Buy your copy of Watership Down here:




Wilde Season at Vaudeville

By | Authors, Literary Events, News | No Comments
“One should always be in love. That is the reason one should never marry.”

That famous quote from one of Wilde’s best know plays, “A Woman of No Importance”, is just one you can hear in a brand new series of his works that are being performed at London’s Vaudeville Theatre. Read More

MI5 Kept Dossier on ‘Young Communist’ Kingsley Amis

By | Authors, News | No Comments
A newly declassified dossier has shown that MI5 in the UK kept tabs on author Kingsley Amis when he was at Oxford University, referring to him as “a very promising member of the Communist Party”. The dossier, which may shock many shows that the Secret Service asked local constabularies for reports on the young academic and even quizzed Army commanders about his conduct. Read More

Darwin’s Annotated Origin Of Species To Be Sold At Auction

By | Authors, News | No Comments
A copy of Charles Darwin’s Origin Of Species has been discovered, complete with handwritten annotations by Darwin himself.  A translator of the German manuscript, HG Bronn, was thought to have had the annotated sheets when he died in 1862. Once they were retrieved and bound, the sheets were handed over to the German palaeontologist, and Darwin’s correspondent, Melchior Neumayr. The volume has apparently been with Neumayr’s descendants until now.

Read More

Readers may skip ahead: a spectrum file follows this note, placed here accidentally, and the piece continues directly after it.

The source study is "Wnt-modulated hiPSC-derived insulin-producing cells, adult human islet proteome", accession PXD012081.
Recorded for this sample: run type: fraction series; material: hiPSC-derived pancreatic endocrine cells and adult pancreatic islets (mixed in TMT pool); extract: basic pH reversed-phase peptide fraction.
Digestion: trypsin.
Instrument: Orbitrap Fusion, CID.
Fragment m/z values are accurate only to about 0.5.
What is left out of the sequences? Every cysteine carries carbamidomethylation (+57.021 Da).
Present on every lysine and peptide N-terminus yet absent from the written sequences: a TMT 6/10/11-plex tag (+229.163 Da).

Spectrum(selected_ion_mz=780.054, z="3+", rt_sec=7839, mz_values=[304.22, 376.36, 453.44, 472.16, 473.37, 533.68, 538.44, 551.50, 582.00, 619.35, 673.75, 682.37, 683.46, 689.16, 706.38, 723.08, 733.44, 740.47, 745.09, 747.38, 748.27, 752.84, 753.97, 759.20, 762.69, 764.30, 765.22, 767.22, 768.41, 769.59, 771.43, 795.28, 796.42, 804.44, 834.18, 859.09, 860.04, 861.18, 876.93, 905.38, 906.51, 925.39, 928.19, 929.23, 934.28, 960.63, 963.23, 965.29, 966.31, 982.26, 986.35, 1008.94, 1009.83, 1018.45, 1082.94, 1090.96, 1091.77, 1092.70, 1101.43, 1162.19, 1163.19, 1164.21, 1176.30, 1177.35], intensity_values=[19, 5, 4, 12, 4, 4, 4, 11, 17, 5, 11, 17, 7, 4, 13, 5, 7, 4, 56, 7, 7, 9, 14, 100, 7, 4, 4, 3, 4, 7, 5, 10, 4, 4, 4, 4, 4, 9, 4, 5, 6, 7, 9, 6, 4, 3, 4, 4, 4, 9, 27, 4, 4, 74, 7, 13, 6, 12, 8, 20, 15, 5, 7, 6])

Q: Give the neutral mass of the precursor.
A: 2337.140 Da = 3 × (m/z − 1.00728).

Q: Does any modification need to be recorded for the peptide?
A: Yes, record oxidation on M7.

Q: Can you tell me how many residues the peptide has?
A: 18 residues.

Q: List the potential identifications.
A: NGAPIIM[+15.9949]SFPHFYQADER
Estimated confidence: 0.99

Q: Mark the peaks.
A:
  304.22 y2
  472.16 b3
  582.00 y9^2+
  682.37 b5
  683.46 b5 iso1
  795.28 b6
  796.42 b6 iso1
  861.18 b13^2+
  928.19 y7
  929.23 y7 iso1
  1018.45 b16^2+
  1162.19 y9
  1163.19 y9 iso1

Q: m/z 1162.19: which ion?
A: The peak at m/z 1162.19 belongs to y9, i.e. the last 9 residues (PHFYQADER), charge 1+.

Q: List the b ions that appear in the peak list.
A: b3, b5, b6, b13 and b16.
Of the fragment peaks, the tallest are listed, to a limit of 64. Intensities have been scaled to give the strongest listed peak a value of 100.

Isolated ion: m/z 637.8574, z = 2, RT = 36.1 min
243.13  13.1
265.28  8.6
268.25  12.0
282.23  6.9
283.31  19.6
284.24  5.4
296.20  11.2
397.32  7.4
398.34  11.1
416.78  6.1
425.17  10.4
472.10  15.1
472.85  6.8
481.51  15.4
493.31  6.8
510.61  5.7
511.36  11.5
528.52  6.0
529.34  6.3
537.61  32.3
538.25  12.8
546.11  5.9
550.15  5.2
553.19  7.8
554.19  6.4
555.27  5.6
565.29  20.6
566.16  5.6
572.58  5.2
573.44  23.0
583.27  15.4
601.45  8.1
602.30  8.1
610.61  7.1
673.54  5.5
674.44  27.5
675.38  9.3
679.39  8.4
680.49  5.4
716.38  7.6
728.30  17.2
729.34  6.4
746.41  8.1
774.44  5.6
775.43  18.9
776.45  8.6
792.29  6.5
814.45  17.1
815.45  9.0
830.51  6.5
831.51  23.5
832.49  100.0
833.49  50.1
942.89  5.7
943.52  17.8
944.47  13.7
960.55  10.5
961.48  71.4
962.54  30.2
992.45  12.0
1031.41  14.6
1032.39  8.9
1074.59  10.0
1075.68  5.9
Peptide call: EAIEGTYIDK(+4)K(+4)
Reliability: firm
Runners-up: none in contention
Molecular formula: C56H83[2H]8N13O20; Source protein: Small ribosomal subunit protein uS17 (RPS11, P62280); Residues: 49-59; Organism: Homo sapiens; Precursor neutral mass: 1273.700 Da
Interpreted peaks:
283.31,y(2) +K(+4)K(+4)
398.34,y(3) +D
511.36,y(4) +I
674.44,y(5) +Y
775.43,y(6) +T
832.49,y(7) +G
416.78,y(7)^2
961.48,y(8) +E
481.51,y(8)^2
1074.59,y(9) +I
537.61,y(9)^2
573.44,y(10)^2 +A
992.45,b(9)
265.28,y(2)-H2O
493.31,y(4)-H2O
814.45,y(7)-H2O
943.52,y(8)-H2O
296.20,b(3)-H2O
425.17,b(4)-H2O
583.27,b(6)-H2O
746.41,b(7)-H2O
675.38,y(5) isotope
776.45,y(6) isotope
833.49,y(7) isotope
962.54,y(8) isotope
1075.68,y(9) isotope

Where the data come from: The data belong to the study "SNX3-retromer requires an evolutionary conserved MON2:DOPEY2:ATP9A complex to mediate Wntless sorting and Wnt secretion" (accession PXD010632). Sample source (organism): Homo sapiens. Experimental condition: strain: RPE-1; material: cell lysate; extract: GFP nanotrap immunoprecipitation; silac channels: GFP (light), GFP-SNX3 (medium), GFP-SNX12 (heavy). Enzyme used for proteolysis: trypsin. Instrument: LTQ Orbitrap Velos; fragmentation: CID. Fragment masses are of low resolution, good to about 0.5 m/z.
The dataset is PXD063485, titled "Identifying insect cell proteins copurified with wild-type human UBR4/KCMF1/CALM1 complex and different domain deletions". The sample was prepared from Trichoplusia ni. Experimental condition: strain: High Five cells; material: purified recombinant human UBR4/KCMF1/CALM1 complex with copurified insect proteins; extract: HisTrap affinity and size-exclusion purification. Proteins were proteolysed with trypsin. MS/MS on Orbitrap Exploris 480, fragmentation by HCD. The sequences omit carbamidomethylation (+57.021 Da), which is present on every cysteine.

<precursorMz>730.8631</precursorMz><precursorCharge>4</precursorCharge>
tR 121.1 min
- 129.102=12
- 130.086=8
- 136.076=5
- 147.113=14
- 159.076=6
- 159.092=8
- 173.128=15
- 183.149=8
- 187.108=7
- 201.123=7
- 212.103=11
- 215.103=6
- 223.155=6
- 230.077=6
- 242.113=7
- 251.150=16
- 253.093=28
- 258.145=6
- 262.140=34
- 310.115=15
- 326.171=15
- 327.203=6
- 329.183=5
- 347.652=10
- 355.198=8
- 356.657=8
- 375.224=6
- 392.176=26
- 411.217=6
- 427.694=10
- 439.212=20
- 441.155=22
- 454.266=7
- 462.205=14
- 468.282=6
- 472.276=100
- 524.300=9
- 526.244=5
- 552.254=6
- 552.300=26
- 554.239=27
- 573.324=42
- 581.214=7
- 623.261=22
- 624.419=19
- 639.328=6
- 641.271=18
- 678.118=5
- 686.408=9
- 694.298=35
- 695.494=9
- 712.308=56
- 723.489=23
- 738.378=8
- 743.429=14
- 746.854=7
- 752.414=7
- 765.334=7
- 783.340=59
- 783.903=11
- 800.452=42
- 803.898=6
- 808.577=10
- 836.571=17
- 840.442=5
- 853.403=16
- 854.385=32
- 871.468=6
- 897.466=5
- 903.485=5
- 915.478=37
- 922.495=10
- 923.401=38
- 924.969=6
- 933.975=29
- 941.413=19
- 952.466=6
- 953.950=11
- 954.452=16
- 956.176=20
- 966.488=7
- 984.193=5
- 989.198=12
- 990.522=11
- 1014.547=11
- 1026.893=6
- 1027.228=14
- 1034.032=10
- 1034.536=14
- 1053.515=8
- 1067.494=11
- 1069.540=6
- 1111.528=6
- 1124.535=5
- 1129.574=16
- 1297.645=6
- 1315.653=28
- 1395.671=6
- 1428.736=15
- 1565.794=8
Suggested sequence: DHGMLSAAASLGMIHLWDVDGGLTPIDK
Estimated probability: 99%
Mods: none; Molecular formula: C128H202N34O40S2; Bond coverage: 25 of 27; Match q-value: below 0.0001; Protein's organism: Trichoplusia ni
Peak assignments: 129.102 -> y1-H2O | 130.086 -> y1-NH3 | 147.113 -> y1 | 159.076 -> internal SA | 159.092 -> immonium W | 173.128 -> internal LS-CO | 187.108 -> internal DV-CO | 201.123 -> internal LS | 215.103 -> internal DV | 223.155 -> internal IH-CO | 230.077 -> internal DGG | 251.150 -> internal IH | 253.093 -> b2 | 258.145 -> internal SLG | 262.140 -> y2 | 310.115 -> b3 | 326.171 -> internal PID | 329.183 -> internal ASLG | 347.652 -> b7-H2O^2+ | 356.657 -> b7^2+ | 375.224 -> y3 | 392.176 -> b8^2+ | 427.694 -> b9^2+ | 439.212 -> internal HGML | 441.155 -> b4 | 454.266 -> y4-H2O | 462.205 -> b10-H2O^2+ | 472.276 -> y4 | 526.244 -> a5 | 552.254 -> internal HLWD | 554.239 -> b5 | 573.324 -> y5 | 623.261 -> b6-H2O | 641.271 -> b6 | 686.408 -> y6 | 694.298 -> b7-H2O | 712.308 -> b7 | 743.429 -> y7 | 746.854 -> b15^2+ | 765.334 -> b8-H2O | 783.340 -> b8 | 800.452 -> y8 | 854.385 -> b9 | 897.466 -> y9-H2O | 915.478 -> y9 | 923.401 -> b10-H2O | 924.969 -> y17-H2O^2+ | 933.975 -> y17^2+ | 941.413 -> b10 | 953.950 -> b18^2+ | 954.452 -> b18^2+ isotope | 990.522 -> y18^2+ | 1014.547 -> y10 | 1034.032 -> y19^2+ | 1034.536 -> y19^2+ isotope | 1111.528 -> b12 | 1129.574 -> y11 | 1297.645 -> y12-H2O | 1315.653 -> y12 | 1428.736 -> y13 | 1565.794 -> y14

The Private Lives of Authors: Emily Dickinson

By | Authors, Literature | No Comments
Emily Dickinson (1830 – 1886) was an American poet born in Massachusetts, USA. She grew up in a wealthy family, and was by all accounts a good child, causing no trouble and spending her time playing piano and reading.

Emily was a very bright young woman, and studied hard, but was plagued by morose thoughts of death. After a close friend died of typhus, Emily’s troubling thoughts of death deepened commenting a couple of years later: “it seemed to me I should die too if I could not be permitted to watch over her or even look at her face.”

As a young woman, Emily dove into poetry, reading Wordsworth and Ralph Waldo Emerson, finding influence in Charlotte Brontë’s Jane Eyre and work by William Shakespeare.

Read More

Watership Down Author’s Library Collection Goes To Auction.

By | Authors, News | No Comments
Richard Adams, author of the lagomorphic novel Watership Down, had a personal library many of us Reading Addicts would dream about. As a passionate bibliophile, Adams collected first editions, and rare manuscripts of his most favourite books from Shakespeare to Austen.

After his death at age 96 on Christmas Eve in 2016, his collection of books has been steadily examined and catalogued ready for auction in December 2017. Adams’ favourite book Emma by Jane Austen was amongst his collection- his copy being a rare first edition- and was well read and enjoyed by the author. Richard Adams was a true bibliophile; he did not keep his special and rare books locked away but knew they were there to be enjoyed.

Now thanks to his estate putting them up for auction they can be continued to be enjoyed.

Read More

Leave a Reply